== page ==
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Avoid Down Time in Server Rooms and Wiring Closets

As we explained in a related post, many IT managers recount stories of downtime in their distributed server rooms and remote wiring closets caused by unexpected but rather routine events. When analyzing these stories, a common thread emerges: lack of information that leads to human error, which causes the downtime.

Consider these statistics:

  • IDC estimates there are 2.9 million server rooms and wiring closets in the United States alone.
  • More than 70% of reported data center outages are directly attributed to human error, according to the Uptime Institute.
You can design a monitoring system to provide the information you need to avoid costly downtime. For a system whose primary role is to limit the occurrence of human error in remote server rooms, consider these four key components: video surveillance, sensors, intelligent rack outlets, and monitoring and automation software.

Video surveillance and sensors

Scalable monitoring and automation systems can collect, organize and distribute critical alerts and surveillance videos. By monitoring power, cooling, the backs and fronts of racks, and the environment, these systems can generate instant fault notification, enable quick assessment of the situation, and provide resolution of critical infrastructure events that can adversely affect IT system availability.

Video surveillance systems can be tied to motion sensors such that whenever motion is detected, it triggers the camera to pan the area and sends the video to an authorized administrator, who can quickly rectify situations such as contractors shrink-wrapping live servers.

A camera management system typically allows for tracking of facilities personnel, vendors, security personnel, custodians and other visitors who come into the server room or remote wiring closet. An administrator may opt to remotely log into the system and observe the actions of anyone who is in the room. Some systems can be equipped with speakers so that the administrator can deliver instructions or provide warnings to the visitor.

Intelligent rack outlets

Intelligent rack outlets, also known as rack-mounted PDUs, are long thin strips of electrical outlets mounted to the inside back of a rack. The devices allow users to remotely recycle power to locked-up equipment and configure the sequence in which power is turned on or off for each outlet, to predetermine which piece of equipment is turned on first so other equipment dependent on that unit will function properly.

The monitoring system prevents overloads by measuring actual consumption through the intelligent rack outlets, giving administrators the information they need to make decisions about where to place new equipment.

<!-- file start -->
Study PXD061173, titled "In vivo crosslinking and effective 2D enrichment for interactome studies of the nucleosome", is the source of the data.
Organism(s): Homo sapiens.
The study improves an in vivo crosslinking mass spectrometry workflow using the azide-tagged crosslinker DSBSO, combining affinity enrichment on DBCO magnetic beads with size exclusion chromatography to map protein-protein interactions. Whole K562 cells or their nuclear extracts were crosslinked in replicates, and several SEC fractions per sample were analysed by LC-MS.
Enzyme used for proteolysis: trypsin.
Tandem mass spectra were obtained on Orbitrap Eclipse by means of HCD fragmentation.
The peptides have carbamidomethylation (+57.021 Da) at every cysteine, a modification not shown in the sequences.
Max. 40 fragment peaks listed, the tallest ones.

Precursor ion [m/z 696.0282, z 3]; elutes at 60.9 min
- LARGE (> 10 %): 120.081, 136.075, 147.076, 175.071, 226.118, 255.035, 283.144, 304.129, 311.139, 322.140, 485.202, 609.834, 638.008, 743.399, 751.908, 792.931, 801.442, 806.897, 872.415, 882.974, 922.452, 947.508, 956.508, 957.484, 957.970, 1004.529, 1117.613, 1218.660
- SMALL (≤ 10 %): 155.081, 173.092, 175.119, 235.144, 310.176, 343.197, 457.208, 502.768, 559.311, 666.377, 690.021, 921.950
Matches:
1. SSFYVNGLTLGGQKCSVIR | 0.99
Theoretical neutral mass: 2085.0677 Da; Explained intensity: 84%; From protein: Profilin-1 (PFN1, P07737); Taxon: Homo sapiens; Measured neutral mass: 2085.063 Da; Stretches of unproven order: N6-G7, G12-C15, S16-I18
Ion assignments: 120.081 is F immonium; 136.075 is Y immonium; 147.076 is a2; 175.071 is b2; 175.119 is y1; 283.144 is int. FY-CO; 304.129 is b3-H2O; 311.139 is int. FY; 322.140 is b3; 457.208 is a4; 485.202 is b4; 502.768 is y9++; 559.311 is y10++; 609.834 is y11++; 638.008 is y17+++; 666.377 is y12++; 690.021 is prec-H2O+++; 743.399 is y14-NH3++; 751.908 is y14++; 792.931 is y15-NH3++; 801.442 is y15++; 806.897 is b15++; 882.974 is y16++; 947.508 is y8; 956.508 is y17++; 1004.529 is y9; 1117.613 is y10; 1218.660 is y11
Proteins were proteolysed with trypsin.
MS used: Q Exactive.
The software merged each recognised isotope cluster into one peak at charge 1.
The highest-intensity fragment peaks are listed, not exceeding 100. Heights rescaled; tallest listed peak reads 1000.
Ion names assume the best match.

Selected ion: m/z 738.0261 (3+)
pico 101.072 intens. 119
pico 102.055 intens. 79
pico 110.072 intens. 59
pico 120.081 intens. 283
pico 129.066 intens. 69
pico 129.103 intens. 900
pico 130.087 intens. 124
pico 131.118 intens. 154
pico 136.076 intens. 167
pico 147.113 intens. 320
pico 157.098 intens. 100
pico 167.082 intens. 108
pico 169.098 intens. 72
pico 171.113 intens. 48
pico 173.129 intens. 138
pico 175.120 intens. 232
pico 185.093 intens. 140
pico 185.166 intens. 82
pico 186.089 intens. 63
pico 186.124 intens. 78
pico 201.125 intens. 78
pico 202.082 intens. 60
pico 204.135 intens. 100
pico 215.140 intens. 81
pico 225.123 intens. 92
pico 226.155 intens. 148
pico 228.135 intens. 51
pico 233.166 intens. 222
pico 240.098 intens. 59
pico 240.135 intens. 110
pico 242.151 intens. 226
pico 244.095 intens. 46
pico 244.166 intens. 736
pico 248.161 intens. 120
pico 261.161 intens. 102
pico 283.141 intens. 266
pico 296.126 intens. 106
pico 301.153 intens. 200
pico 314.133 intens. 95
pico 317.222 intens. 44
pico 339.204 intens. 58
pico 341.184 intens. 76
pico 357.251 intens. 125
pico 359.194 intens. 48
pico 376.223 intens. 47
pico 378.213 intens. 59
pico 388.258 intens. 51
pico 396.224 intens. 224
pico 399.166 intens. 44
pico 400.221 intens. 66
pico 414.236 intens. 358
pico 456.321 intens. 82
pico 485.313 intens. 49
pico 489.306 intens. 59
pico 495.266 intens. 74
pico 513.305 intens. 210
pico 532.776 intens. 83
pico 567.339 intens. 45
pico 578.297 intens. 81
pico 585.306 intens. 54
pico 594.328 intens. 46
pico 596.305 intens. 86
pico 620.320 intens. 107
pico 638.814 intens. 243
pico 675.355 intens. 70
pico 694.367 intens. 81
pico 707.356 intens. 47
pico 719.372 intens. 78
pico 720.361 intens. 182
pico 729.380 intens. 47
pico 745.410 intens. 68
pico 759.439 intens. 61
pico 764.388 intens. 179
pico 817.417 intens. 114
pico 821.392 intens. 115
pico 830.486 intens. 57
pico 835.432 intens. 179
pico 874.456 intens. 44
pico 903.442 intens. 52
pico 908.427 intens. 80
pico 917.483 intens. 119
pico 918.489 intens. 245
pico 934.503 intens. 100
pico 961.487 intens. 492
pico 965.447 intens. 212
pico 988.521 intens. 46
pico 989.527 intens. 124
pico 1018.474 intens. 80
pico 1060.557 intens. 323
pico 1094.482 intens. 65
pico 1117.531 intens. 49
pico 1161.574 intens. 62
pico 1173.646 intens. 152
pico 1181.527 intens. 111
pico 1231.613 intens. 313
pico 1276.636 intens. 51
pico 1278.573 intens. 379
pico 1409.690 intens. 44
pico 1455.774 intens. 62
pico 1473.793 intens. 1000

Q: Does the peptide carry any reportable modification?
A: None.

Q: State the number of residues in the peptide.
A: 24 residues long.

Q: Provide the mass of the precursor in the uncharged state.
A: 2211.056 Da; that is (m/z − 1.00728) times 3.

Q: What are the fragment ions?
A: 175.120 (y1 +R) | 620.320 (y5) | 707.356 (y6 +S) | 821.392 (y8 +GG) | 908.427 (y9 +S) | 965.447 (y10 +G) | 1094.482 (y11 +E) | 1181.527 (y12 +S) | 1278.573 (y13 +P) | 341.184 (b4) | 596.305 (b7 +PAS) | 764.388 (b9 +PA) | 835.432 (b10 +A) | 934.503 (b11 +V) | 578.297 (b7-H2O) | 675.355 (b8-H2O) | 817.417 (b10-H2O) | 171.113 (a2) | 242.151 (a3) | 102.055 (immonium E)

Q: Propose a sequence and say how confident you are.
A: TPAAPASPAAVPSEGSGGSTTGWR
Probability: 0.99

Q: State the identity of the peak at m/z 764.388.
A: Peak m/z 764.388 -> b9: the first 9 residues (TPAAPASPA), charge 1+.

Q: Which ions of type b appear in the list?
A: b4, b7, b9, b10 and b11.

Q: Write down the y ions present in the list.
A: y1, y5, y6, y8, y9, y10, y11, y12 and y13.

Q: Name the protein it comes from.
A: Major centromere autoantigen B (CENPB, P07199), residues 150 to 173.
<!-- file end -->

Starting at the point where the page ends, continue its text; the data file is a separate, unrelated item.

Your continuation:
Monitoring and automation software

A management and automation system provides administrators with a wealth of data that will reduce downtime cause by human error, including:
  • Alarming and notification when thresholds are exceeded, via email, text message, phone call or whatever method the user chooses.
  • Equipment status checks for everything from servers to batteries. Remember that the failure of a single battery can result in the loss of the critical load. The cost of replacing one or two batteries is minimal compared to experiencing a failure that causes the closet or server to crash.
  • Reporting analytics: Data gathered by a monitoring system can be converted into customized reports for the IT administrator to review. Such reports can alert administrators to situations such as temperature fluctuations, who has been at which rack for how long, and how much load is on a particular UPS.
  • Mass configuration: Administrators can issue mass change orders for all devices profiled into the central monitoring and automation system, such as locking 50 rack doors at once – perhaps to protect them from overzealous cleaning people.
  • Control: Detailed monitoring and automation system data helps give administrators the information they need to take control when problems arise. For example, a system can map the power path and physical system relationships and dependencies, to help identify the source of a problem. A system may also illustrate the consequence of a particular device failure on rack-based equipment, to help identify critical business impact.
More control over the environment, more alerting, and more historical data can help to foster an environment of less stress – and less downtime. Learn more by downloading the APC by Schneider Electric white paper, “How Monitoring Systems Reduce Human Error in Distributed Server Rooms and Remote Wiring Closets.”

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